Resources and links for dysplasia:
- VeterinaryPartners’ detailed explanation of hip dysplasia with good graphics:
- VeterinaryPartners’ detailed explanation of elbow dysplasia:
- The official OFFA (Orthopedic Foundation for Animals) site on hip dysplasia, with excellent graphics explaining what is normal and what is not:
- The official OFFA site on elbow dysplasia:
- Fosters and Smith article: Hip Dysplasia in Dogs, Diagnosis, Treatment, and Prevention:
- Fosters and Smith article: Elbow Dysplasia:
- Working Dogs.com – an extensive directory of sources of info on hip dysplasia:
- The University of Pennsylvania Vet School website on Pennhip grading of hips:research.vet.upenn.edu/Default.aspx?alias=research.vet.upenn.edu/pennhip
- A technical article from the Cornell University Vet School: Pathogenesis of Canine Hip Dysplasia:
Hemangiosarcoma is an aggressive, rapidly spreading cancer found in soft tissue, including skin, blood vessels, and in the heart and spleen. It is more common in large breeds and older dogs and is diagnosed more frequently in males. Hemangiosarcoma often is undetected until it is in advanced stages. Hemangiosarcoma is classified into three categories based on location: skin (dermal), under the skin (hypodermal), and visceral (usually in the spleen or heart). Dogs with dermal forms of the disease can have a more positive prognosis but when the cancer occurs elsewhere the prognosis is poor.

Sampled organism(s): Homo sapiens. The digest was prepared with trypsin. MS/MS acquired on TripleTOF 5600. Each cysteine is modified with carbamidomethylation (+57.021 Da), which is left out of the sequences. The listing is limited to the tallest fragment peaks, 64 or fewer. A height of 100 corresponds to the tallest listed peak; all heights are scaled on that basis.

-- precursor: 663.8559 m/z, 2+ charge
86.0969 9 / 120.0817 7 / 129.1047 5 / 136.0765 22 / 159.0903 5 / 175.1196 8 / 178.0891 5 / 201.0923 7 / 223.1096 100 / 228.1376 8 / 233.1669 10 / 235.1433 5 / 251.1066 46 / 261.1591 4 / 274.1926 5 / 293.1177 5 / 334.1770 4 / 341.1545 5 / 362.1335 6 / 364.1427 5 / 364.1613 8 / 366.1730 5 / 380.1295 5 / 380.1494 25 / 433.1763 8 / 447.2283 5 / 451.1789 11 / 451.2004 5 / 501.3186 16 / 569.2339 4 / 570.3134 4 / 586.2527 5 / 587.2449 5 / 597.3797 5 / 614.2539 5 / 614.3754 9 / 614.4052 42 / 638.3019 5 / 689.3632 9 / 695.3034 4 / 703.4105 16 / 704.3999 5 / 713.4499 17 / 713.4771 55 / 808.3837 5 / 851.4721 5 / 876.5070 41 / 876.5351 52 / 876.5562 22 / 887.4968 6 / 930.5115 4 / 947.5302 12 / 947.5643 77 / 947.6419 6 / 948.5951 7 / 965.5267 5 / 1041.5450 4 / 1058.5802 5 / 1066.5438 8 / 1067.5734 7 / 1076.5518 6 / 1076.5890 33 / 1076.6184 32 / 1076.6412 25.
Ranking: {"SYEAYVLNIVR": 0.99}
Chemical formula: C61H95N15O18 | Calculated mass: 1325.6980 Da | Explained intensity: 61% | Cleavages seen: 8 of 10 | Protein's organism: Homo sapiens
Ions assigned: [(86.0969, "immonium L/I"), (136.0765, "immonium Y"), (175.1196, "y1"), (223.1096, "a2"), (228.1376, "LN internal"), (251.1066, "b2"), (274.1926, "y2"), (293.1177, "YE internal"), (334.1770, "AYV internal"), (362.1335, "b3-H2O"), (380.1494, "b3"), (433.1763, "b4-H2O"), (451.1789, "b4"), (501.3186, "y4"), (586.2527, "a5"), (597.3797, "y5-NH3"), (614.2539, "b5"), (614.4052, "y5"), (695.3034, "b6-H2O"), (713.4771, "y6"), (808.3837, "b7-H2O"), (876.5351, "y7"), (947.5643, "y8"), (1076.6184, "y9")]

Resources and links on hemangiosarcoma:
- VeterinaryPartners’ brief explanation of hemagiosarcoma:
- Canine Cancer Awareness.org’s site on hemangiosarcoma with numerous links:
- From the University of Minnesota, a good page on hemangiosarcome with proposed causes and treatment:
- The National Canine Cancer Foundation’s site for hemangiosarcoma:
Canine lymphoma (also called lymphosarcoma) is a fairly common cancer, more commonly seen in larger breeds, primarily in middle to older aged pets. Lymphoma is a specific type of cancer that usually strikes B lymphocyte cells, but can also attack T lymphocyte cells, which are produced throughout the lymphoreticular system, which includes the bone marrow, liver, spleen, and lymph nodes; lymphoma also manifests itself in the skin, gastrointestinal tract, eyes, kidneys, and other organs throughout the body.
The most frequent type of lymphoma that is encountered in practice is the generalized or multicentric form of lymph node involvement.